Letters of Intent can be very helpful to jump start a transaction.  The parties know each is interested in working something out, and they can proceed with the additional negotiations and cost expenditures to get the terms “papered”.  There are some potential drawbacks for entering into an LOI though, mainly related to poor drafting.  Even though the terms may be non-binding, it can set back negotiations for a Seller to demand a higher purchase price or rigid future employment terms.  A poorly drafted LOI can cause the parties to lose negotiation leverage in the future, or bind them to unintended provisions.

    Used in the earliest stages of a transaction, an Indication of Interest, or IOI, is similar to a letter of intent, but is executed earlier and has even fewer deal terms.  IOIs are typically expressed as a letter solely from the Buyer and provide a very general indication of the Buyer’s intent to enter into a deal.  They may include only a vague range of purchase prices, but get the Buyer “in the door” to receive information on the Seller, including a Confidential Information Memorandum or “CIM”.  While not always used, an IOI is sometimes requested just to narrow the number of potential buyers in a deal.  Alternatively, an unsolicited Buyer may send one to an identified target.  The Board of Directors at the target may have an obligation to investigate the possibility of selling the Company to the Buyer, which could set off some auction process to find a high price for the shareholders.

    Term Sheets are very similar to LOIs in terms of timing and the specificity of deal terms, but they look very different.  Term Sheets are not done in letter form, but primarily a chart of actual deal terms.  They may include language to be used in the final agreements, and they may be signed by both parties or not.  Term sheets are seen in M&A transactions involving the purchase of an entire company and also in other types of transactions, including stock issuances and financings.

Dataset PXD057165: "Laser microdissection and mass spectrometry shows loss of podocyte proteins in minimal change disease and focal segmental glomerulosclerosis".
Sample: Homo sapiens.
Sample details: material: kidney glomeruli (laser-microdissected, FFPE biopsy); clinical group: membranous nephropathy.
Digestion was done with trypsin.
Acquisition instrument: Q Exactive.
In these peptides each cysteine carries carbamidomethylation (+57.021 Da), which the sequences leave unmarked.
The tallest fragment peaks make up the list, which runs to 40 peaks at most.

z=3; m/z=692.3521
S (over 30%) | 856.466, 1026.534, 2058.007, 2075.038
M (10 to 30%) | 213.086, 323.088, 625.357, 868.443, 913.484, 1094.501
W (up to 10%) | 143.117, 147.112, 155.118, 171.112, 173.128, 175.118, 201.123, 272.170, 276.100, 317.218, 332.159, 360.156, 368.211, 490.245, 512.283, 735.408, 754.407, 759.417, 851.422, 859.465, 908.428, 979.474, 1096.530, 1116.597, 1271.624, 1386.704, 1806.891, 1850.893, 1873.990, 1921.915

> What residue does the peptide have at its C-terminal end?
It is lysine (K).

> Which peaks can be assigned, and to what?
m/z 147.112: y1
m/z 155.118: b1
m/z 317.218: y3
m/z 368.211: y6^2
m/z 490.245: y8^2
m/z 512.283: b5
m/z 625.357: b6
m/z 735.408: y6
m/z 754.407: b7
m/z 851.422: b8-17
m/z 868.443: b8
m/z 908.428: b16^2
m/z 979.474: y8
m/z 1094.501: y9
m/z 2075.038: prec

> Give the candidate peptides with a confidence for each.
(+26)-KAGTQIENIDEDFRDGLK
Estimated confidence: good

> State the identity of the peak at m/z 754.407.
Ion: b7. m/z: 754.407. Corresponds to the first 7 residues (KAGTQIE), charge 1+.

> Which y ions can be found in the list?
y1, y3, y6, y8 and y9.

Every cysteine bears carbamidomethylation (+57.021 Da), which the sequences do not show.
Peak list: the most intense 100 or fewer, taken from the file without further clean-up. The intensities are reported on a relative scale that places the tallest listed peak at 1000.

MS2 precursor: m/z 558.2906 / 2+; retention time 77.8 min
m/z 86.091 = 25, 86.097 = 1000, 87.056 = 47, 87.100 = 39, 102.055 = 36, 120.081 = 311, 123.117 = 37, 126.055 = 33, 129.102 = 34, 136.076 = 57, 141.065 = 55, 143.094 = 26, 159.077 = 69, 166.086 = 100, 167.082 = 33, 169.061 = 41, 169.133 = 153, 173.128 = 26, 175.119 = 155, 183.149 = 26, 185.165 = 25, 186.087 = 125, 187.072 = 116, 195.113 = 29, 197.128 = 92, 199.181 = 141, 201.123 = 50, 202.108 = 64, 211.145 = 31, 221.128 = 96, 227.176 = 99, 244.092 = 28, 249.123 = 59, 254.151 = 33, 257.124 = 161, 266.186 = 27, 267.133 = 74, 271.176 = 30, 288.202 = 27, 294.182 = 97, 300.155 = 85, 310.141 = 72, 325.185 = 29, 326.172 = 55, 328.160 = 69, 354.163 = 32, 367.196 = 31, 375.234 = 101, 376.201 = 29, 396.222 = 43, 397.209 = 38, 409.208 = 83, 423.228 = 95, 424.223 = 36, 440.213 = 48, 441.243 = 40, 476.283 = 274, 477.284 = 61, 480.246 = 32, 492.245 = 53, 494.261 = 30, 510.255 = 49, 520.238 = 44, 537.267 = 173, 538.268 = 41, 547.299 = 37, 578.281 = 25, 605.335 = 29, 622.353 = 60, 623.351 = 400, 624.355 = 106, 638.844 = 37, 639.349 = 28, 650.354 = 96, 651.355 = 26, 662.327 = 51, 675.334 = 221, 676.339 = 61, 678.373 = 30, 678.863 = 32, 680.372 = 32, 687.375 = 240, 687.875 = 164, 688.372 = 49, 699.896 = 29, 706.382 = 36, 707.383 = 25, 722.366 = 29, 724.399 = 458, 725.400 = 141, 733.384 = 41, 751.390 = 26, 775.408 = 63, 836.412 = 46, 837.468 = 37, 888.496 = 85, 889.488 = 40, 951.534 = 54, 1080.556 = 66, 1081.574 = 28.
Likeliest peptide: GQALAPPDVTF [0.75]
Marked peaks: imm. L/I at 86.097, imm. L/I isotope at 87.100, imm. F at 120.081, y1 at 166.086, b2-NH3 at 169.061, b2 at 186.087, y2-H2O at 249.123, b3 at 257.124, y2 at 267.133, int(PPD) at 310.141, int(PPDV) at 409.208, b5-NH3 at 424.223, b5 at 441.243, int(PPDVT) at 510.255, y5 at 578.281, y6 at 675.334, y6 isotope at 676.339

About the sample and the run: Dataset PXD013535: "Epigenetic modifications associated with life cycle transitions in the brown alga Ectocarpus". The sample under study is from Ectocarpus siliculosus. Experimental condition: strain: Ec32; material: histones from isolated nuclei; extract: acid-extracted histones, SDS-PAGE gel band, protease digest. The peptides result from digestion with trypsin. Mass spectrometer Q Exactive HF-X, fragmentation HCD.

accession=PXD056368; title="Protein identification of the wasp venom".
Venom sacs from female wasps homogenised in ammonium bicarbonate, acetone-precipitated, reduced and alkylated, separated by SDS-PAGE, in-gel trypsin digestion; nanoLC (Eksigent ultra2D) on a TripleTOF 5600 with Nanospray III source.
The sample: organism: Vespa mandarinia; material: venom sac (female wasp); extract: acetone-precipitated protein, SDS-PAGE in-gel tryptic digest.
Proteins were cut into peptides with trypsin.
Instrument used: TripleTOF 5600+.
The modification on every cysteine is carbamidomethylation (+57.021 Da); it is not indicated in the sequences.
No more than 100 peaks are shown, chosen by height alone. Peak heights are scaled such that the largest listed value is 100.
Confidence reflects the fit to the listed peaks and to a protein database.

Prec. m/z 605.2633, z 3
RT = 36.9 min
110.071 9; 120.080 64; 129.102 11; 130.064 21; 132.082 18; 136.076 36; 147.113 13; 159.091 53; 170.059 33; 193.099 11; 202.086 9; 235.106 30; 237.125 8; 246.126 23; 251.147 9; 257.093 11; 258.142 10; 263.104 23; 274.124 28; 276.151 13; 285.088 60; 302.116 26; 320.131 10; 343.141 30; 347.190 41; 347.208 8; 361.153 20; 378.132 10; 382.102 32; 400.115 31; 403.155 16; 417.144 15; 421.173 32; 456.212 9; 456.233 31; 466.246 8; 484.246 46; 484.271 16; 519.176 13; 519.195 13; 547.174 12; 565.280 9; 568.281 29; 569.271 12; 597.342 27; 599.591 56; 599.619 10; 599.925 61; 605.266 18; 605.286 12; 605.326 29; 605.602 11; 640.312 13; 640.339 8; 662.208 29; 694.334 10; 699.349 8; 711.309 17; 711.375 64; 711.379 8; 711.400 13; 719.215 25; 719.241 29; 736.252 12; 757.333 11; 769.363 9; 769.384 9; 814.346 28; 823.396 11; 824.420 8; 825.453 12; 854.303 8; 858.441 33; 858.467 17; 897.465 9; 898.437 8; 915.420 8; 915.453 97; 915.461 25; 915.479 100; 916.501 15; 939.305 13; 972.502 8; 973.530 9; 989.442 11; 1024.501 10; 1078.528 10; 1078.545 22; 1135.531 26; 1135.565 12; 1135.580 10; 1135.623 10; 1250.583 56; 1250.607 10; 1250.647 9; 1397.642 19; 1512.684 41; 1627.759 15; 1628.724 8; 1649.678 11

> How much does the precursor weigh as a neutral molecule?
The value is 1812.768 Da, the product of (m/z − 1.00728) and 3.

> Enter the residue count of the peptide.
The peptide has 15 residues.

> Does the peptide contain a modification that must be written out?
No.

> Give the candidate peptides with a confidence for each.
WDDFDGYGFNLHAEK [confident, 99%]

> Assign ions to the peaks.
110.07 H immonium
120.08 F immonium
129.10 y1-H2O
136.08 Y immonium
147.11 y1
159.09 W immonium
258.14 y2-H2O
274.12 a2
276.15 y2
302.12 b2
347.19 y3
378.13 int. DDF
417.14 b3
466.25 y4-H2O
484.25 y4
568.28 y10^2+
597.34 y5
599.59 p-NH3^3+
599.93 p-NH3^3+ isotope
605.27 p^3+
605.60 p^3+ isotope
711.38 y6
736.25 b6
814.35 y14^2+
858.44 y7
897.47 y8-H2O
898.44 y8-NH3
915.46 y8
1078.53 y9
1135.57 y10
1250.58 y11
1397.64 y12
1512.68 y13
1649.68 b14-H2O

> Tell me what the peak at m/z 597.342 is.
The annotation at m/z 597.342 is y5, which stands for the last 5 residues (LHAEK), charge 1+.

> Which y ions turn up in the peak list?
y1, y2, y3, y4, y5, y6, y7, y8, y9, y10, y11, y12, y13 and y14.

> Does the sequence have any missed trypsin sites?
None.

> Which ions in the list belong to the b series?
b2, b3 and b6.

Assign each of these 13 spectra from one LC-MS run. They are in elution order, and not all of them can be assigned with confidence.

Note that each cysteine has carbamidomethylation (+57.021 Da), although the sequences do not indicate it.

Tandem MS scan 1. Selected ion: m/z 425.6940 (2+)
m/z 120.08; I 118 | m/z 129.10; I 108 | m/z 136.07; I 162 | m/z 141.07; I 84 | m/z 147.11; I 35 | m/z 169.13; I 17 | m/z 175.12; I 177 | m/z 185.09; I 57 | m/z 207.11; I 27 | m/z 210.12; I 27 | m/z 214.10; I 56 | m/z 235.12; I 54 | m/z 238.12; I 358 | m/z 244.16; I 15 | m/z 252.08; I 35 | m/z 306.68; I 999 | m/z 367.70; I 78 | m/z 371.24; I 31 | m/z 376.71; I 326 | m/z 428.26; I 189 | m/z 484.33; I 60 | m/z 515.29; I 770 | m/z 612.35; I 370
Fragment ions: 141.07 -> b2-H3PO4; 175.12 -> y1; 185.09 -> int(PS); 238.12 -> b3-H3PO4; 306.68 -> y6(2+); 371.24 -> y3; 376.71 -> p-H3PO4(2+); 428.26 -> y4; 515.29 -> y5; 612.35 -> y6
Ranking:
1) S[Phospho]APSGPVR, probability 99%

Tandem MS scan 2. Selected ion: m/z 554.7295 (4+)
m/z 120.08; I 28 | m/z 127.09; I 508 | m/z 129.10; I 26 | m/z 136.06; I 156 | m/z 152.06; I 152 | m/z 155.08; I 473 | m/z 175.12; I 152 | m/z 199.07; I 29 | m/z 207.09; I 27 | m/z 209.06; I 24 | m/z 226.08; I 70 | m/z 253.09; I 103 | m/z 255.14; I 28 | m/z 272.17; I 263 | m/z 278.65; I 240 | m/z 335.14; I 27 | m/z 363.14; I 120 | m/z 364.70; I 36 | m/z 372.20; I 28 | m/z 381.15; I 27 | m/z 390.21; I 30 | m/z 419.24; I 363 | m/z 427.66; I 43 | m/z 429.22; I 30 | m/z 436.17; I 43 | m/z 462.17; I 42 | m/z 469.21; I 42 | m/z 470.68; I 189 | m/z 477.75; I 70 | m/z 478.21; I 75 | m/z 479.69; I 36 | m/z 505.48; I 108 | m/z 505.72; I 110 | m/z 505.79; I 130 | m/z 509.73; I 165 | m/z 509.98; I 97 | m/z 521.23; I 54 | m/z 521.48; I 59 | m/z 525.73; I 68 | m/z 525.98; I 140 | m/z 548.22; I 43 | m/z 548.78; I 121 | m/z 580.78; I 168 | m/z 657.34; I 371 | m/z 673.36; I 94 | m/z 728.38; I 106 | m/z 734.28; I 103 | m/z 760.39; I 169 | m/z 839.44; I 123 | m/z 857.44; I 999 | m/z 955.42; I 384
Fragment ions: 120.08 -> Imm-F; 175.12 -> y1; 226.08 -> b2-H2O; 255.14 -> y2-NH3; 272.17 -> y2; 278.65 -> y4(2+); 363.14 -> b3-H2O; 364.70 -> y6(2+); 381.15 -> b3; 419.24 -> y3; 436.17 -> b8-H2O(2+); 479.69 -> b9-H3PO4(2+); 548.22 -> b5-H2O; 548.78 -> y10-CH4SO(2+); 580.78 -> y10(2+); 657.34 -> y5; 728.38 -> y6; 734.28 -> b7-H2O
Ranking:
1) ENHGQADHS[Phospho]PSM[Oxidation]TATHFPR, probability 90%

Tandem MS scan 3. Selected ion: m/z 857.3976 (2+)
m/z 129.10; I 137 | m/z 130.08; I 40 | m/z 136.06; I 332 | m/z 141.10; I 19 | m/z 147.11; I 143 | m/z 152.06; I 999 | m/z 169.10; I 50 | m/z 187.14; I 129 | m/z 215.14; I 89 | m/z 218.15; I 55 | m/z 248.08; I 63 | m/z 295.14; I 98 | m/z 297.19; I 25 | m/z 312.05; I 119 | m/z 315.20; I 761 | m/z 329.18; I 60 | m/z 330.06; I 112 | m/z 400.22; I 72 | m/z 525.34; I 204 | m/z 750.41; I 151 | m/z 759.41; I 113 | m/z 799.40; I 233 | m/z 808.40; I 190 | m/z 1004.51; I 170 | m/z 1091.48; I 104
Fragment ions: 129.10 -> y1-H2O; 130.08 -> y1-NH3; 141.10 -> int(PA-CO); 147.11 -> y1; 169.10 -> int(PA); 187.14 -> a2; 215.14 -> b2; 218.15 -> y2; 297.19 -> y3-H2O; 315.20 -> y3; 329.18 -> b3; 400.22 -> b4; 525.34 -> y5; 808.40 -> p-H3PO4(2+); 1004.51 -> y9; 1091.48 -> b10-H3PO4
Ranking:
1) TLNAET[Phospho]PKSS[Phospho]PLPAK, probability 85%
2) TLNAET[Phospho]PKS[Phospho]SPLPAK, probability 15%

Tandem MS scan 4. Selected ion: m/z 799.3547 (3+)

Any document that can adequately describe the intent of the parties to enter into a transaction can be helpful to both sides to propel the negotiation of a transaction forward.  It gives the parties the ability to plan and expend resources based upon that information.  However, if these documents are prepared poorly, taking a position that does not represent intent can be detrimental to moving forward with that other party.

  5. Minority Shareholders Beware: Change in Corporate Domicile May Destroy Appraisal Rights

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    This year the Virginia Supreme Court made it clear that minority shareholders will lose their protections under Virginia’s Stock Corporation Act—including their appraisal rights—when a Virginia business changes its state of incorporation from Virginia to another state. Additionally, the Court also determined that once a Virginia business is domiciled in another state, the Step Transaction Doctrine will not apply to protect the rights of minority shareholders guaranteed by Virginia law.